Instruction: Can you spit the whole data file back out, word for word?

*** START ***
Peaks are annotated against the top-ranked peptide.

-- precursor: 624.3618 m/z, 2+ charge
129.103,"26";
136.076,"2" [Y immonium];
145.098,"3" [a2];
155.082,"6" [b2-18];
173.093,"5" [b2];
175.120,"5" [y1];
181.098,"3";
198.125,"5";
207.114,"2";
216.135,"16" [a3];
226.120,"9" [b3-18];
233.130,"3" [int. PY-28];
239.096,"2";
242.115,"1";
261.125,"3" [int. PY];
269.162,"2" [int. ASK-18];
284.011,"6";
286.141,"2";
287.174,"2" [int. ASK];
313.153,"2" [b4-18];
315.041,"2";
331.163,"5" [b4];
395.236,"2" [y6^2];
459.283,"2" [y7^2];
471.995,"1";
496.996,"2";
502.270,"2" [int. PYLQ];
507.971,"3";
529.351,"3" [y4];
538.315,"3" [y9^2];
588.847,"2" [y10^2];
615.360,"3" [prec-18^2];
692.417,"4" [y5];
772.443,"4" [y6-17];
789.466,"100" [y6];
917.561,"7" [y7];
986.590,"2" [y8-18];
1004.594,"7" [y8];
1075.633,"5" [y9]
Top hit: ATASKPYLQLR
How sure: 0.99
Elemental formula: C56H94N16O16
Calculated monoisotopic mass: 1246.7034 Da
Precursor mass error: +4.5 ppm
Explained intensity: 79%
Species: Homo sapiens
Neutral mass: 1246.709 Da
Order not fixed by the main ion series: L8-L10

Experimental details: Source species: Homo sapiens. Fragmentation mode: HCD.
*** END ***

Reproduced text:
Peaks are annotated against the top-ranked peptide.

-- precursor: 624.3618 m/z, 2+ charge
129.103,"26";
136.076,"2" [Y immonium];
145.098,"3" [a2];
155.082,"6" [b2-18];
173.093,"5" [b2];
175.120,"5" [y1];
181.098,"3";
198.125,"5";
207.114,"2";
216.135,"16" [a3];
226.120,"9" [b3-18];
233.130,"3" [int. PY-28];
239.096,"2";
242.115,"1";
261.125,"3" [int. PY];
269.162,"2" [int. ASK-18];
284.011,"6";
286.141,"2";
287.174,"2" [int. ASK];
313.153,"2" [b4-18];
315.041,"2";
331.163,"5" [b4];
395.236,"2" [y6^2];
459.283,"2" [y7^2];
471.995,"1";
496.996,"2";
502.270,"2" [int. PYLQ];
507.971,"3";
529.351,"3" [y4];
538.315,"3" [y9^2];
588.847,"2" [y10^2];
615.360,"3" [prec-18^2];
692.417,"4" [y5];
772.443,"4" [y6-17];
789.466,"100" [y6];
917.561,"7" [y7];
986.590,"2" [y8-18];
1004.594,"7" [y8];
1075.633,"5" [y9]
Top hit: ATASKPYLQLR
How sure: 0.99
Elemental formula: C56H94N16O16
Calculated monoisotopic mass: 1246.7034 Da
Precursor mass error: +4.5 ppm
Explained intensity: 79%
Species: Homo sapiens
Neutral mass: 1246.709 Da
Order not fixed by the main ion series: L8-L10

Experimental details: Source species: Homo sapiens. Fragmentation mode: HCD.